The network's pistons, finally, were pumping at a rapid rate, churning Petitti's vision into reality.
"Just to be around that buzz of activity is fun," he said.
A bit of his excitement on that day also stemmed from the fact that Petitti, quite simply, is a baseball fan. Born and raised in Far Rockaway, N.Y., a neighborhood of Queens, Petitti was the son of a New York City policeman who adopted the Mets as his team after the Dodgers skipped town.
Petitti attended Game 1 of the 1986 World Series, a loss for his Mets en route to a more memorable victory. And he played baseball and stickball in the streets of Queens, fostering his love of the sport on a more local level.
"I was outside all the time," Petitti said. "That's the way my block was. I'm old enough to have been one of the guys who can say he played baseball when it was a pickup game."
A catcher in spite of his slender frame, Petitti went on to captain the baseball team for Haverford College, a Division III school just outside Philadelphia.
These days, he is a father of two girls, aged 13 and 10, living in Westchester, N.Y. A few faint wrinkles have begun to crease his forehead, though they seem to convey a sense more akin to wonder than worry. He is young for an executive but old for a baseball player, which at times he still fashions himself to be.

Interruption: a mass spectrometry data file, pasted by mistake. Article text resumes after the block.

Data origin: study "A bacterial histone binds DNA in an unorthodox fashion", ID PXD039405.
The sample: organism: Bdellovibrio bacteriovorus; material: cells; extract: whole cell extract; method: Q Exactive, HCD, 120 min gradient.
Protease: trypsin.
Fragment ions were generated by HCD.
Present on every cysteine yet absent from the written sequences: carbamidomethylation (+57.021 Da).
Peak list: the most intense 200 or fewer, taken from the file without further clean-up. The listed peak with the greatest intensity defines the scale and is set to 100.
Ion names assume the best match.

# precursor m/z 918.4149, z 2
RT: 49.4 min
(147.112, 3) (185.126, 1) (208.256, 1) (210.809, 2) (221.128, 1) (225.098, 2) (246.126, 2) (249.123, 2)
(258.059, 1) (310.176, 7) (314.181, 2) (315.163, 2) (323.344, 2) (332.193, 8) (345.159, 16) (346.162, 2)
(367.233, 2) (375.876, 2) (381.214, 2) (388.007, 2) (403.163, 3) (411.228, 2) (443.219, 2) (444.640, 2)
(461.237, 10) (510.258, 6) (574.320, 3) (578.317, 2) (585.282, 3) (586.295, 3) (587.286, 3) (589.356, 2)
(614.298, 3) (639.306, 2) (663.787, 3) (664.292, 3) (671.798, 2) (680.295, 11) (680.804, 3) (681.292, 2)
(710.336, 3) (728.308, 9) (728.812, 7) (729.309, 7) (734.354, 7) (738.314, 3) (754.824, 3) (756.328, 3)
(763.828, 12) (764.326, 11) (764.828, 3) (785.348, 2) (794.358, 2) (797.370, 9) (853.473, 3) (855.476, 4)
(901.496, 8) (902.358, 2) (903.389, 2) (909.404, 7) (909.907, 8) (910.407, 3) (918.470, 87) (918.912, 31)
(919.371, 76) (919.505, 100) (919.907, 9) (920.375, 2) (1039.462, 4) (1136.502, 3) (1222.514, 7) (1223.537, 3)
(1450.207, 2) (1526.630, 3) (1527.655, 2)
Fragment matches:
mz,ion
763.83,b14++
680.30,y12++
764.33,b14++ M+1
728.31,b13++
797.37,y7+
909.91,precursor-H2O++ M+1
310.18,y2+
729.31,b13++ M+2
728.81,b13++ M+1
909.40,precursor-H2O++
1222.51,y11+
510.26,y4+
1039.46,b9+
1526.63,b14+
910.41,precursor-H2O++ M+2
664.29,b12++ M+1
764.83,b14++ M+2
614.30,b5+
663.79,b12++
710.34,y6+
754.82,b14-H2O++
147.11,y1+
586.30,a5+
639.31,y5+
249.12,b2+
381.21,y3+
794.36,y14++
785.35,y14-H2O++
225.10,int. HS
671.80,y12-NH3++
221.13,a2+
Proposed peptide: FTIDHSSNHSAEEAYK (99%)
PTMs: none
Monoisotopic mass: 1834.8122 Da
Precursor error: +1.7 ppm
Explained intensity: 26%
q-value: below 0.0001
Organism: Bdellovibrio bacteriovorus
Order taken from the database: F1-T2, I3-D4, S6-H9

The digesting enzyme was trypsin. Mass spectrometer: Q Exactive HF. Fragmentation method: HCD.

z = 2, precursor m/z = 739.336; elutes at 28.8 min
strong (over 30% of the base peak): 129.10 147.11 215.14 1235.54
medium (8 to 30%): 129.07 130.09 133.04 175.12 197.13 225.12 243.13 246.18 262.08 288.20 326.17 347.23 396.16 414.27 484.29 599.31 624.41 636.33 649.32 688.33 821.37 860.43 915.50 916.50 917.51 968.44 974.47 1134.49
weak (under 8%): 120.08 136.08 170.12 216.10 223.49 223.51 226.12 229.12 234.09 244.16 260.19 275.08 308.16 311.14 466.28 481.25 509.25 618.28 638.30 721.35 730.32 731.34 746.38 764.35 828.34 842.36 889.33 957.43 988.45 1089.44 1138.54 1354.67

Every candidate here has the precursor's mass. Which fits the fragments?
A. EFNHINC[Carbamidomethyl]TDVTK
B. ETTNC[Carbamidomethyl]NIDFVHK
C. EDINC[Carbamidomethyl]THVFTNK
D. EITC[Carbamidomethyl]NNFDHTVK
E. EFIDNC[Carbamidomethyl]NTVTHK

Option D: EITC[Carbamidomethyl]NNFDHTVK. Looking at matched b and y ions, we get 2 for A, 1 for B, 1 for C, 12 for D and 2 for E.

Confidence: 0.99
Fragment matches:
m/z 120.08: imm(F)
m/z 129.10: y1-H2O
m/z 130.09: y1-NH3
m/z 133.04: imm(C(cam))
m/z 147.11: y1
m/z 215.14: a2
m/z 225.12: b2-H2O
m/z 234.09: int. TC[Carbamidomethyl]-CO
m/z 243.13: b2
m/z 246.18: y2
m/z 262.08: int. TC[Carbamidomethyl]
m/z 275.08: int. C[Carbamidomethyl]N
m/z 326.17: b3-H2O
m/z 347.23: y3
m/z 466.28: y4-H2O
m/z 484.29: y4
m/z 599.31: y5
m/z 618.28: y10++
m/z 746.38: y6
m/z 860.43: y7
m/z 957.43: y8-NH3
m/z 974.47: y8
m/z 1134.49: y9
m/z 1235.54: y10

Perhaps that's why Petitti enjoys spending so much time in Studio 42, the network's half-scale model of a big league ballpark. The seats, the turf, the basepaths all hold a certain appeal for a man who calls to it as "the world's greatest Wiffle Ball stadium," and to an executive who aims to create a ubiquitous feeling of baseball within his network's building.
It's a feeling that seems to have caught on. Petitti was admiring Studio 42 on this particular Friday, in fact, when Harold Reynolds, one of the network's on-air talents, tossed him a glove and began badgering him into a game of catch. Petitti finally obliged.
"It sounds good when it hits the glove like that," he said, smiling in spite of this busiest of days.
|"Look, it's a warehouse out in Secaucus, N.J., but it's a great place to be. And what is great about it is, from the moment you walk through the door, it feels like baseball."|